Great news for residents of 20 U.S. states! Beginning this month, households enrolled in the Supplemental Nutrition Assistance Program (SNAP), also known as food stamps, are set to receive additional funding under the federal government’s latest COVID-19 relief package. According to the U.S. Department of Agriculture, this move will provide much-needed assistance to families suffering from the economic impact of the pandemic.
So, which states are receiving extra food stamp benefits? Among those set to benefit are Alaska, Arizona, California, Colorado, Hawaii, Idaho, Iowa, Maryland, Michigan, Minnesota, Montana, Nebraska, New Jersey, New Mexico, North Dakota, Ohio, Oregon, Rhode Island, Virginia, and the District of Columbia. These states were the hardest-hit by unemployment and business closures last year and have also struggled with food insecurity during the pandemic.
The additional SNAP payments will provide eligible households with an increased monthly benefit of 15% of the maximum benefit for their household size. This boost in funding will help to ensure that families can put nutritious food on the table during these challenging times. Despite the challenges posed by the pandemic, it’s great to see that the government is taking steps to support those who need it most.
Overview of Supplemental Nutrition Assistance Program (SNAP)
The Supplemental Nutrition Assistance Program (SNAP), formerly known as Food Stamps, is a federal assistance program that provides assistance to low-income individuals and families in purchasing food. SNAP benefits are distributed through an Electronic Benefit Transfer (EBT) card that can be used at participating retailers to purchase eligible food items.
SNAP provides crucial support to millions of Americans, especially during times of economic hardship or crisis. In 2020, SNAP served approximately 42 million people, including many working families, children, seniors, and individuals with disabilities. The program has been shown to improve food security, health outcomes, and economic stability for participants.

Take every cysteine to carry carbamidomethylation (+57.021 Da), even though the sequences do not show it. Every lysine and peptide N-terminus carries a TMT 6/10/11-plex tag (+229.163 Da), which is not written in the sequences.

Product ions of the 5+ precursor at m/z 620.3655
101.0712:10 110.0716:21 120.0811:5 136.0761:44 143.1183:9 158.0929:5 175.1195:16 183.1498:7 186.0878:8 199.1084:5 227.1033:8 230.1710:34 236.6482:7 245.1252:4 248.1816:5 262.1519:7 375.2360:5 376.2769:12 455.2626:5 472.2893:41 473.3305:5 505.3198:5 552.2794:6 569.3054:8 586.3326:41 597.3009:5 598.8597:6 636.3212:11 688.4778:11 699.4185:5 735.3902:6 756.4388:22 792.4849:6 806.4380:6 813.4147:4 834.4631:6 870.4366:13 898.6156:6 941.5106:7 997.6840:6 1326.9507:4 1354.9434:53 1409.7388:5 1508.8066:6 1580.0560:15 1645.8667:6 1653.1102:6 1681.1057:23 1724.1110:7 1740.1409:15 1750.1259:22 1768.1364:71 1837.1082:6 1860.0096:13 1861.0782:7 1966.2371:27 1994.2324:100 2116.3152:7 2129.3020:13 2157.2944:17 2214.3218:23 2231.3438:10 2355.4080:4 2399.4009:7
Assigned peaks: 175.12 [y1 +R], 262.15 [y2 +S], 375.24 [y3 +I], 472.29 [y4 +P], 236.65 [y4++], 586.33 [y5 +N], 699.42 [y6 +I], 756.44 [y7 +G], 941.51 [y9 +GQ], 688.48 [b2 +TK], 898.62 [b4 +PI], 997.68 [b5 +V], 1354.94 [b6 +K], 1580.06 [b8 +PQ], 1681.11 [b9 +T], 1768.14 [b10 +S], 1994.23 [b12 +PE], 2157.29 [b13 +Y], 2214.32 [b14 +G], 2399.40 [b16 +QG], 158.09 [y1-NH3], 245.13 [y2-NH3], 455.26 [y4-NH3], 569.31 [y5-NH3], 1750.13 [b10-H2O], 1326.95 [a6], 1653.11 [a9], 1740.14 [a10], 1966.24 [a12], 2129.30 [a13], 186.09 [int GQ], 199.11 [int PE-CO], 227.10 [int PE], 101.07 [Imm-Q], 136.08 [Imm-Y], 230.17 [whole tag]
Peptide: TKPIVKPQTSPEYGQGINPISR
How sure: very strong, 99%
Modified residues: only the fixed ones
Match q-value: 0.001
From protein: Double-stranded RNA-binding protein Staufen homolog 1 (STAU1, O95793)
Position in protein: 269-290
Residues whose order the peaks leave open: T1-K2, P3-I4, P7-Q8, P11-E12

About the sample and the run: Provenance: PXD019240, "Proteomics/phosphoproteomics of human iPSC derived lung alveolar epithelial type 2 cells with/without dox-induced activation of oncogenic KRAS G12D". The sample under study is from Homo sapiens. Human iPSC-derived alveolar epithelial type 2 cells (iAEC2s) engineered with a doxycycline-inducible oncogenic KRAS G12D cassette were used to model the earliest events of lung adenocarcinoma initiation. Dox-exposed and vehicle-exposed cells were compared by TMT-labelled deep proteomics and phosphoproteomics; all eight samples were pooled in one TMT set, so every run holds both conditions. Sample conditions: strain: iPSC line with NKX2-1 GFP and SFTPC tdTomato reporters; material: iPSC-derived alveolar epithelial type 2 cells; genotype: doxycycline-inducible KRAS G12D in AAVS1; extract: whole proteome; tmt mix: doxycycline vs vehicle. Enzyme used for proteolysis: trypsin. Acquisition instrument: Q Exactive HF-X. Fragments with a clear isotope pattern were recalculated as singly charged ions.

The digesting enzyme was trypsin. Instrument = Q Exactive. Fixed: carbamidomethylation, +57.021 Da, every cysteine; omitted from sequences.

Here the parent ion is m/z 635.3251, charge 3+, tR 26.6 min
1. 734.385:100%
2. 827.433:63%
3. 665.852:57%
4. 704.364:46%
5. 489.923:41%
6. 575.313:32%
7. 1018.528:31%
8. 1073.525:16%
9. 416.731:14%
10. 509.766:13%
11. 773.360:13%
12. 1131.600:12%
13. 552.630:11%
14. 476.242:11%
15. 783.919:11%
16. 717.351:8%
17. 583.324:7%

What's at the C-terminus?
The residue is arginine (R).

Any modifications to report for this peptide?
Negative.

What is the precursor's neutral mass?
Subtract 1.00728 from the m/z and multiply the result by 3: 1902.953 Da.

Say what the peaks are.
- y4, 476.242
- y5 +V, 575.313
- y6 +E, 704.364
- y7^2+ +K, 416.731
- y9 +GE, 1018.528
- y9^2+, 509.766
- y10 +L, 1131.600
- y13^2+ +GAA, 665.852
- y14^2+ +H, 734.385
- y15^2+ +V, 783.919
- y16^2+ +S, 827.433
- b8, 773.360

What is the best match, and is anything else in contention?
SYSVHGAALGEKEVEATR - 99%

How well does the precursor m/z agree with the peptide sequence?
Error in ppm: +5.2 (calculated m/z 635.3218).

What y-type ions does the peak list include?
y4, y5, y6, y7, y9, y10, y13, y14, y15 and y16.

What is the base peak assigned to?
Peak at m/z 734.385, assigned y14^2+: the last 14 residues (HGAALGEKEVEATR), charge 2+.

States Receiving Extra SNAP Benefits
- As part of the federal response to the COVID-19 pandemic, some states have been approved for additional SNAP benefits to help support households during this challenging time.
- These additional benefits are provided through temporary emergency allotments (TEAs) that can increase a household’s monthly SNAP benefits to the maximum allowable amount for their household size.
- As of May 2021, 42 states and territories have been approved for TEAs, including Alabama, California, Florida, New York, Texas, and Puerto Rico.
Eligibility and Benefits of SNAP
To be eligible for SNAP, applicants must meet certain income and asset limits and have limited resources. Eligibility requirements vary by state and household size, but generally, households with incomes at or below 130% of the federal poverty level may be eligible for benefits.
Benefits are based on household size, income, and expenses, and they can range from $15 to $1,755 per month. Benefits are intended to supplement a household’s food budget, and cannot be used to buy non-food items such as alcohol, tobacco, or household supplies.
Snap Benefits and Food Insecurity
SNAP benefits provide crucial support to millions of Americans experiencing food insecurity, which is defined as a lack of consistent access to adequate food for an active, healthy life. Food insecurity is a widespread issue in the United States, with over 42 million Americans experiencing it in 2020.
|Food Insecurity Rate
This table shows the food insecurity rate and number of SNAP recipients for four of the states receiving extra SNAP benefits. Although SNAP is an important tool in addressing food insecurity, many eligible individuals and households do not participate in the program due to various barriers, such as stigma, lack of information, and difficulty navigating the application process.
States receiving extra food stamp allocation due to COVID-19
As a response to the COVID-19 pandemic, the federal government has provided additional funding to increase food assistance programs, such as the Supplemental Nutrition Assistance Program (SNAP), commonly known as food stamps. This has allowed individual states to provide higher levels of assistance to those in need during these unprecedented times. Below are the states that have received extra food stamp allocation due to COVID-19.